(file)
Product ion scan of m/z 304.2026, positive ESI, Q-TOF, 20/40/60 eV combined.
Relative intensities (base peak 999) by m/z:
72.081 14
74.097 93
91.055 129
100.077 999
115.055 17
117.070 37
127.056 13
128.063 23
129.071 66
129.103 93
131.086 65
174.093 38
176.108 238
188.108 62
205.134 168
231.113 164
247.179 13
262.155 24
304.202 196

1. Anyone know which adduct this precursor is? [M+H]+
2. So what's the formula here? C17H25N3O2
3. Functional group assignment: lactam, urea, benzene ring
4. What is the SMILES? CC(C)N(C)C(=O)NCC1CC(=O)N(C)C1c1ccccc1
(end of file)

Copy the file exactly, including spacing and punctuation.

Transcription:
Product ion scan of m/z 304.2026, positive ESI, Q-TOF, 20/40/60 eV combined.
Relative intensities (base peak 999) by m/z:
72.081 14
74.097 93
91.055 129
100.077 999
115.055 17
117.070 37
127.056 13
128.063 23
129.071 66
129.103 93
131.086 65
174.093 38
176.108 238
188.108 62
205.134 168
231.113 164
247.179 13
262.155 24
304.202 196

1. Anyone know which adduct this precursor is? [M+H]+
2. So what's the formula here? C17H25N3O2
3. Functional group assignment: lactam, urea, benzene ring
4. What is the SMILES? CC(C)N(C)C(=O)NCC1CC(=O)N(C)C1c1ccccc1